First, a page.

• Hand-to-mouth activities such as eating, drinking, smoking, and use of pacifiers and sippy cups increase risk of infection.

Daly said even though infections can occur in people of all ages, three groups of individuals are at highest risk:

  • The young — children 5 years old and younger;
  • The elderly — people older than 60; and
  • The immunocompromised — which includes diabetics, cancer patients, organ transplant recipients, and people on immunosuppressive therapy and HIV/AIDS patients.

Symptoms usually develop two to five days following exposure to E. coli and Campylobacter and include abdominal cramps, nausea, diarrhea that is often bloody, and sometimes vomiting. The most severe complication of E. coli infection is Hemolytic Uremic Syndrome (HUS), which develops in about 6 percent of infected patients, and is characterized by anemia and kidney failure.

Anyone who develops these symptoms after being in contact with animals or their surroundings should contact a doctor or other medical professional. These animal-borne diseases can be passed from person to person.

Fairgoers line up at one of 24 hand-washing stations at the 2015 Northwest Washington Fair in Lynden, WA.

Advice to parents, fair organizers
Veterinarian Daly advises parents to make sure they and their children don’t come into contact with manure and surfaces where manure might be. They should also make sure no one engages in hand-to-mouth activities such as eating, drinking and smoking before washing their hands.

He also advises parents not to take strollers into livestock barns and to animal exhibits. If, however, this happens, the wheels should be cleaned and disinfected after leaving an animal exhibit. That’s because those same wheels can contaminate a home’s flooring or carpeting, which could, in turn, cause a crawling baby to become infected.

And most important, make sure hands are washed with soap and water right after visiting an animal exhibit. That means helping younger children to make sure they are thorough. Some health officials suggest having children sing happy birthday two times to make sure they scrub and rinse long enough.

Fair directors should make sure there’s a transition area between livestock exhibits and places where food is available to avoid cross contamination. Foods and beverages should not be allowed in animal exhibit areas.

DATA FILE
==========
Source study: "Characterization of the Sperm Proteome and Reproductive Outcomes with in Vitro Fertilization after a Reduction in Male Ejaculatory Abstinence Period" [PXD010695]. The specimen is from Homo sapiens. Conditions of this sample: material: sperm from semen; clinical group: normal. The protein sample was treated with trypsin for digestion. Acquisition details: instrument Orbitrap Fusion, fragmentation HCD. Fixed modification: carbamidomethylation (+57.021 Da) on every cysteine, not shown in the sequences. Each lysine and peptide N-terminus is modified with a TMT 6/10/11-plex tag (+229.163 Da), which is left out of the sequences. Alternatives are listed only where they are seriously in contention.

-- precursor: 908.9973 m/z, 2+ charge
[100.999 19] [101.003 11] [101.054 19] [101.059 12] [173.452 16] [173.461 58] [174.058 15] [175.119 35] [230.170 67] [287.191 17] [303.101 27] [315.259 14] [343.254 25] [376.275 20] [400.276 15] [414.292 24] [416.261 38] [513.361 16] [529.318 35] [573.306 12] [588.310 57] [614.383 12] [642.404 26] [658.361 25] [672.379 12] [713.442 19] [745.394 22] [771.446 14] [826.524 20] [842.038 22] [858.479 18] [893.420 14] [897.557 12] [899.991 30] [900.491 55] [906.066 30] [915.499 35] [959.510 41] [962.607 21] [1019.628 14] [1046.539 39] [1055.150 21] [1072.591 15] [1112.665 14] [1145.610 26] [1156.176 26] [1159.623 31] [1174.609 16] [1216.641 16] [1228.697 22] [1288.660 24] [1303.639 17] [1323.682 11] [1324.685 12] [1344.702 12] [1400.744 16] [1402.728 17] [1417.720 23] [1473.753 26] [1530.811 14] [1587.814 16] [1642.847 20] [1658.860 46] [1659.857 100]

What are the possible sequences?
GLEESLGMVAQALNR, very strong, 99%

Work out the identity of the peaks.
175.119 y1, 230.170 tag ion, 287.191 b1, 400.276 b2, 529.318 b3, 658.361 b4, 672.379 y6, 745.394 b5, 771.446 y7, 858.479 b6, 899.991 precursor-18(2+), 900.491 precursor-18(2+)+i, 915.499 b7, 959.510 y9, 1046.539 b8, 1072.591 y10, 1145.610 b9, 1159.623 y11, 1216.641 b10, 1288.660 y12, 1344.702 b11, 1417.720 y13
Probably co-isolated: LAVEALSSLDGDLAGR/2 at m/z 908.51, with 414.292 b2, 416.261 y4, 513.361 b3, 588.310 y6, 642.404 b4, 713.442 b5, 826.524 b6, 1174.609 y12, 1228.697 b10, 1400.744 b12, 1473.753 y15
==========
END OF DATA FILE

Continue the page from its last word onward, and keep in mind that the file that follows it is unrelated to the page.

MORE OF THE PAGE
Handwashing units, including some low enough for children to use, should be available in the transition areas and other areas of a fair. And signs advising people to wash their hands after visiting a livestock exhibit should be prominently displayed.

What’s the problem?
According to a national veterinarians’ report on minimizing risks from animal contact with humans, some of the inherent reasons fairs can pose problems include:

  • Animals are more likely to shed pathogens such as E. coli O157:H7 because of the stress they suffer from prolonged transportation, confinement, crowding, and increased handling.
  • Co-mingling of animals increases the probability that animals shedding pathogens will infect other animals.
  • The presence of certain enteric pathogens such as E. coli O157:H7 is higher in young animals, which are frequently in petting zoos and educational programs, more so than in mature animals.
  • Shedding of these types of pathogens and Salmonella organisms is highest in the summer and fall, when substantial numbers of traveling exhibits, agricultural fairs, and petting zoos are scheduled.

The report’s cover letter says that while there are many positive benefits of human-animal contact, “infectious disease outbreaks related to such contacts have been increasingly reported.”

Pointing out that farm and ranch families make up just 2 percent of the U.S. population, Veterinarian Daly said that it’s more critical than ever for children — and adults — to have the chance to observe and interact with farm animals and to understand how they’re  being raised.

Calico of International Fairs and Expositions agreed.

“The importance of understanding animals, humans and non-human animal relations, and of agriculture to feed a growing population should be acknowledged,” she said. “Agricultural fairs play a vital role in creating a safe and fun environment for this to occur.”